Monday 18 December 2017

AdLib: Brands must see bigger picture

John Fanning rates Unilever’s Dove campaign as the best of the 21st century
John Fanning rates Unilever’s Dove campaign as the best of the 21st century
Illustrator Chris Judge worked on the latest Brennans Bread adverts

Michael Cullen

Irish marketers need to have a compelling idea to give their brands a leg up in a world of social change, John Fanning told an Association of Advertisers in Ireland (AAI) Toolkit talk. The former McConnells Advertising agency boss said if top brands want to connect with consumers they must have some purpose, meaning, vision or conscience.

For years, the best people at communicating truths were philosophers - but they can be "a tricky bunch", Fanning said. French ad group Havas tries to push the idea of doing well in business while doing some good for society. The world has entered an age of fear where insecurity is an active ingredient.

The century started badly with the 9/11 attacks in New York, followed by the Iraq war and, more recently, Donald Trump. Adlanders must be mindful that we live in a society not a market with questioning of consumerism and materialism on the rise. Governments find it hard to raise money through taxes. The coffers are under added pressure by people living longer.

There's a search for meaning, with people anxious to derive something deeper out of life, Fanning insists. As the Edelman Trust Barometer shows, faith in traditional institutions such as government, church, the banks and media is at an all-time low. Brands with a better understanding of what's happening in society stand a better chance of success.

With so many questions being posed by consumers, there's a need for a rebalance. Marketing and media ought to go to when people confided in stories and myths, to a time when life wasn't all about facts. However, we shouldn't replace the void with fake news, which is just spin-doctoring out of control. We're in danger of confusing access to information with information knowledge. "Marketers need to be conscious of the environment and less concerned about a mobile phone with a heater that can do your crème brulee," Fanning added. "There's the relentless chirpiness of life today, what I call 'things in the offing'. People working in marketing communications need to be slightly ahead on changes - say six months to a year."

Companies are edging into sustainability, conscious of a duty to still be around in 100 years from now. Some businesses ask themselves why they need to be the biggest and most profitable. The Patagonia outdoor clothes brand is transparent about its global footprint and asks what's good, what's bad, without expecting perfection in a sceptical world. It subscribes to the credo that clear is the new clever.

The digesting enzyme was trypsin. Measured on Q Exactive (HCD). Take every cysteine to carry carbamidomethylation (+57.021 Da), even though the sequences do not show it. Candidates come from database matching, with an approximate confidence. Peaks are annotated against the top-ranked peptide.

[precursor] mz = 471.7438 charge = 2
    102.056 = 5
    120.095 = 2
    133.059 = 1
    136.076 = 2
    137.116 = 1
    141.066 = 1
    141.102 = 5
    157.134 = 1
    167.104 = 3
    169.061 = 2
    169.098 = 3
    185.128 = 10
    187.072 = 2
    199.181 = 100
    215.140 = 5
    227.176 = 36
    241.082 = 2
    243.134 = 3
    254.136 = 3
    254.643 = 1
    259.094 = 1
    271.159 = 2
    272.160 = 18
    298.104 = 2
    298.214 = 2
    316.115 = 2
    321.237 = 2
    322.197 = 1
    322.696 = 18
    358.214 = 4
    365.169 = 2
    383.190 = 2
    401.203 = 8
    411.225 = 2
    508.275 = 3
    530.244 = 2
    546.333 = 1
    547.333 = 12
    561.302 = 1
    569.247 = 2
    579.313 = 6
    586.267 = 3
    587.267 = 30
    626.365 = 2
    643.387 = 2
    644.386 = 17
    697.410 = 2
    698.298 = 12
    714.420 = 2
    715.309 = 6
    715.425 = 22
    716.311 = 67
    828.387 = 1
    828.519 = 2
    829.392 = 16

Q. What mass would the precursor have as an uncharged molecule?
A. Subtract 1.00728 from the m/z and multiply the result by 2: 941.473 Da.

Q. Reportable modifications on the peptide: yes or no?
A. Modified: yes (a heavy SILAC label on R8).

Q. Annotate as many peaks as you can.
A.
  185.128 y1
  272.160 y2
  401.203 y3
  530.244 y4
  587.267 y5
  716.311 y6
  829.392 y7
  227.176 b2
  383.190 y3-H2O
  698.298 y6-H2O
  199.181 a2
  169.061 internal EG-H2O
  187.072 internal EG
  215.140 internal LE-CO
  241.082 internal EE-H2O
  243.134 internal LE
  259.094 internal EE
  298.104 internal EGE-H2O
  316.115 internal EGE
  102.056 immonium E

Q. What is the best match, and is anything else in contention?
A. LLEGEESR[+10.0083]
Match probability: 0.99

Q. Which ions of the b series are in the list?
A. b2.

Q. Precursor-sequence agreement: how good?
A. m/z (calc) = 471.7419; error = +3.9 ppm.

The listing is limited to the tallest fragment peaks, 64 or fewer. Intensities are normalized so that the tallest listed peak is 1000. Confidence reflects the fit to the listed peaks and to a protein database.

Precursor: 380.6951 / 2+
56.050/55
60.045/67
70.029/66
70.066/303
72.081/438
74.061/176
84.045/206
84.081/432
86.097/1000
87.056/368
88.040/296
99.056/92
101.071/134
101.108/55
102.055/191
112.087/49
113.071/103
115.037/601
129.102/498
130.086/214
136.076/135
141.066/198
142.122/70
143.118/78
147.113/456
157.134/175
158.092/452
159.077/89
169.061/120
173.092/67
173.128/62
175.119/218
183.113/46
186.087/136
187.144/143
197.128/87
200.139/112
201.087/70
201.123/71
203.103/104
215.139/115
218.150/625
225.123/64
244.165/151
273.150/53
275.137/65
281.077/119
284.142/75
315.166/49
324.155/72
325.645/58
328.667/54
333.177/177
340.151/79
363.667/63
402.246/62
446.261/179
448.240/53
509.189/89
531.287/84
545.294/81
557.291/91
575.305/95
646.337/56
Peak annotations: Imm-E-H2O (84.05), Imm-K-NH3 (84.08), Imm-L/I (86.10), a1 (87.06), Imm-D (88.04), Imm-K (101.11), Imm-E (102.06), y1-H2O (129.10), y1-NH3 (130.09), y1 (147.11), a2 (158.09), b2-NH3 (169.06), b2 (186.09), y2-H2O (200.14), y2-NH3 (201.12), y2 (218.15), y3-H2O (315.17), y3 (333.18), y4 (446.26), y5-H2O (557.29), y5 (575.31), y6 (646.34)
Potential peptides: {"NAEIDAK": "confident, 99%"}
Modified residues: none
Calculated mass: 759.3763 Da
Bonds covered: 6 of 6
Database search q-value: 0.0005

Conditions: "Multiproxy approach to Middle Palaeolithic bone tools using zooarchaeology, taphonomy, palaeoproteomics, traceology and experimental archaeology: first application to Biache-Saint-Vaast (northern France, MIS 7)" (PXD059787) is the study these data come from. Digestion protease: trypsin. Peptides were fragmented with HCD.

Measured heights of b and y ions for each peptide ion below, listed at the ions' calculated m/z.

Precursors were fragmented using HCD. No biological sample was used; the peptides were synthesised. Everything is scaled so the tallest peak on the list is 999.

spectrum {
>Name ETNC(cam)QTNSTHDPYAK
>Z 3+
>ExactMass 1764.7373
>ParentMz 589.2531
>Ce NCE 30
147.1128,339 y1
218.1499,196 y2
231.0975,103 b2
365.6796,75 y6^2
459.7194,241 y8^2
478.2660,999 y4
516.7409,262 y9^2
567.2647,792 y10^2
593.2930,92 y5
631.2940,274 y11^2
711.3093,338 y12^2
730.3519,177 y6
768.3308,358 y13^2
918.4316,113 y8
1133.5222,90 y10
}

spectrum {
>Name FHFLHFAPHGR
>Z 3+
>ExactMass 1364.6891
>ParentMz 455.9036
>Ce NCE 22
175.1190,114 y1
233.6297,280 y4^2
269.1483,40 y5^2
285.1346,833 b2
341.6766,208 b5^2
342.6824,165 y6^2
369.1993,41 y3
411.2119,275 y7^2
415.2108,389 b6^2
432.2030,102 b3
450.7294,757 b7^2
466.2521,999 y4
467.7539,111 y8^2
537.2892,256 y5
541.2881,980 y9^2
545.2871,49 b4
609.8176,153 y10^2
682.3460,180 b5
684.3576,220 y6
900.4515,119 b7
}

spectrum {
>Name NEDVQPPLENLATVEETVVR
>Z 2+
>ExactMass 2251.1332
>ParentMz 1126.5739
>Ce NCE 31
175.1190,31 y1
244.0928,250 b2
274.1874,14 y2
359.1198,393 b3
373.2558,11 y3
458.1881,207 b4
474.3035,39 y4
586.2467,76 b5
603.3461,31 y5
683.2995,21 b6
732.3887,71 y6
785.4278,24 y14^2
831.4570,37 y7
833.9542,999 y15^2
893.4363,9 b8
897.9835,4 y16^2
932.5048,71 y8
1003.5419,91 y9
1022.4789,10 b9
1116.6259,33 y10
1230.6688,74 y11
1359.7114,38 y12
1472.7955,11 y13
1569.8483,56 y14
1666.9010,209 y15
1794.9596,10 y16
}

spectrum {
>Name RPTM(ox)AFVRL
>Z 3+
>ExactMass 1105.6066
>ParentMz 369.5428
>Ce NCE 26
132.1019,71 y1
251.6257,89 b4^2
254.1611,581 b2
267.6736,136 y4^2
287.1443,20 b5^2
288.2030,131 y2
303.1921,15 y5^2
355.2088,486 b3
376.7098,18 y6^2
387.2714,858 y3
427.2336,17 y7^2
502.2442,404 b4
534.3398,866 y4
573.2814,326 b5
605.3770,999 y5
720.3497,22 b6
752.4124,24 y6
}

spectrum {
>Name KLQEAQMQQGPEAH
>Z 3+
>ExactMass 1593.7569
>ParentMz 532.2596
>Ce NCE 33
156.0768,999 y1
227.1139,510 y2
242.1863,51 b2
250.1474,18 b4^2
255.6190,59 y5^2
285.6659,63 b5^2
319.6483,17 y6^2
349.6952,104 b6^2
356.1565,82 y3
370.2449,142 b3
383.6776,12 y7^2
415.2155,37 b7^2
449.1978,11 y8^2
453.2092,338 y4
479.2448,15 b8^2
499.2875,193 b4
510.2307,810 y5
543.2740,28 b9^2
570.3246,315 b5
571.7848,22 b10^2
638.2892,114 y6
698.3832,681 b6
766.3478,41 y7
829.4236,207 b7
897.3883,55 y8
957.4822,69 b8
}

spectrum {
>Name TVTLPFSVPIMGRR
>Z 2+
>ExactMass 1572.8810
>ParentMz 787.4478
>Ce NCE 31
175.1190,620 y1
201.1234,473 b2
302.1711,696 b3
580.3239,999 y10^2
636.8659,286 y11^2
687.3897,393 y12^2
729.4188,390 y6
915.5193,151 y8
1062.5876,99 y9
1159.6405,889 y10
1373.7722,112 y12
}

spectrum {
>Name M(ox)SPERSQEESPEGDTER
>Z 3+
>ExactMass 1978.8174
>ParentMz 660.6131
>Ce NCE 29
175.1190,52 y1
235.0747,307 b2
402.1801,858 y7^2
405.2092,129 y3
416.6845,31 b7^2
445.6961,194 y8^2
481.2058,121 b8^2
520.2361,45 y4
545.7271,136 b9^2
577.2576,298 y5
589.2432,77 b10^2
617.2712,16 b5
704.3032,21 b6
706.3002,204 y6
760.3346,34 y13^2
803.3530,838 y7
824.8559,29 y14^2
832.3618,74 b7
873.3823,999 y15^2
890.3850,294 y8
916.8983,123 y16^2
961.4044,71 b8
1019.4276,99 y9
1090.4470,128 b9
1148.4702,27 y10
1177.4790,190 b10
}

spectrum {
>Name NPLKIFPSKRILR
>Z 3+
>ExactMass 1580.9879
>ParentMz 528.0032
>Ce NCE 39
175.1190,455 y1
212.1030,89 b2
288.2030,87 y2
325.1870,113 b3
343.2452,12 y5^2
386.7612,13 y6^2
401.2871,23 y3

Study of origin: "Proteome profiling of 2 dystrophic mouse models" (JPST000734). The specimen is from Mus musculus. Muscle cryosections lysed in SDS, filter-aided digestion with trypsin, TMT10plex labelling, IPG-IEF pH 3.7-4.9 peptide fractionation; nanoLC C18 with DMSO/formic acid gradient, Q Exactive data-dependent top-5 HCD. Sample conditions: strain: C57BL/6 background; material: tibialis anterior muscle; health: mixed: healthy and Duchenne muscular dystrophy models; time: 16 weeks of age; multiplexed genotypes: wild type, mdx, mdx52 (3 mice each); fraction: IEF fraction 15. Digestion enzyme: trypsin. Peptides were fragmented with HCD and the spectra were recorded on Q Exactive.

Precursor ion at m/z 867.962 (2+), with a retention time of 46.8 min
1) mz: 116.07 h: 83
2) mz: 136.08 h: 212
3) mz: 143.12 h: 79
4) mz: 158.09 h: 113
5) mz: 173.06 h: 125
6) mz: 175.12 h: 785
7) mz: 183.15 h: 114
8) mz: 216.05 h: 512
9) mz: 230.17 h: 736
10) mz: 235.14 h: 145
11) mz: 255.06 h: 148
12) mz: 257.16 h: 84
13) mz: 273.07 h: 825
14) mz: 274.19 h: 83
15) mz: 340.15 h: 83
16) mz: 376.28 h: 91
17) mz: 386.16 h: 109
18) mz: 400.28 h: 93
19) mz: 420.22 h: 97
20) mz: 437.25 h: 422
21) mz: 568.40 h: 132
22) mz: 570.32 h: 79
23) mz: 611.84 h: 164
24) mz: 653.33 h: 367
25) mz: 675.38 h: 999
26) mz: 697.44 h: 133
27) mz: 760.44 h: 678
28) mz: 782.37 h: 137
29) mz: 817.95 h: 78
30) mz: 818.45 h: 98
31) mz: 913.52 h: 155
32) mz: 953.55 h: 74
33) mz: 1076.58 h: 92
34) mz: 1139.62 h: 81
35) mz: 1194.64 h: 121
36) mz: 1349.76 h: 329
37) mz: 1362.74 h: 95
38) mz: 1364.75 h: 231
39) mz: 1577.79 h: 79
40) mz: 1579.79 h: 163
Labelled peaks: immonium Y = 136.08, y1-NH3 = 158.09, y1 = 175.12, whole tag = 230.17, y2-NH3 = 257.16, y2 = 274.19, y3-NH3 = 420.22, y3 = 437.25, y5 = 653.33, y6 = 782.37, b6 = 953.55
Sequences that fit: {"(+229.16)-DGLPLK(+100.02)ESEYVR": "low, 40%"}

Illy is not trying to be big, it just wants to produce great coffee and educational programmes for artists and writers. Even a multinational behemoth like Unilever wants stakeholders to share its brand values. Fanning believes Unilever's Dove campaign to be the best campaign, so far, of the 21st century "by a mile".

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In the UK, M&C Saatchi has had talks with Lynton Crosby about handling the Conservative Party's general election campaign. Crosby is a political strategist who handles campaigns for centre-right parties, including the Liberal Party in his native Australia. Dubbed the 'Wizard of Oz' and 'the Australian Karl Rove', he ran the Conservative campaigns for the 2008 and 2012 London mayoral elections, the 2015 general election - all resulting in Tory victories. However, he was unable to get Zac Goldsmith elected in last year's London mayoral election. At the 2009 European elections, Crosby was a spin doctor for the ill-fated Libertas, headed in Ireland by Declan Ganley.

Links between the Tories and M&C Saatchi founders, Maurice and Charles Saatchi, date back to the 1970s, when they created Saatchi & Saatchi's infamous 'Labour isn't Working' dole queue campaign for Margaret Thatcher.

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Brennans Bread is famous for its 'today's bread, today' slogan and radio ads voiced by veteran actor Bill Golding. Now the brand has rolled out a new campaign created by DDFH&B and Mindshare. The focus on freshly-baked bread remains, but Old Mr Brennan also offers some quirky ideas on how consumers can make their daily lives more colourful and break from the norm. Dublin illustrator Chris Judge was behind the 60 images, like the ads on Dart trains.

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On the movers front, Ronan McEvoy has joined his former Virgin Media colleague Mark Coan at Permanent TSB. McEvoy's CV also includes stints at Eir and Cadbury. Adam Crane is the new creative director at Guns or Knives. Before joining Rothco's sister agency, Crane ran his own creative shop, Truth & Dare, for six years. He also had lengthy stays at TBWA and The Hive.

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Next up for the Association of Advertisers in Ireland Tuesday Toolkit breakfast is British adman David Meikle, author of the book 'How to Buy a Gorilla'. Meikle worked with WPP-owned agencies Ogilvy and Grey. The event is in Core Media at 8.15am on May 23.

Michael Cullen is editor of Marketing.ie; cullen@marketing.ie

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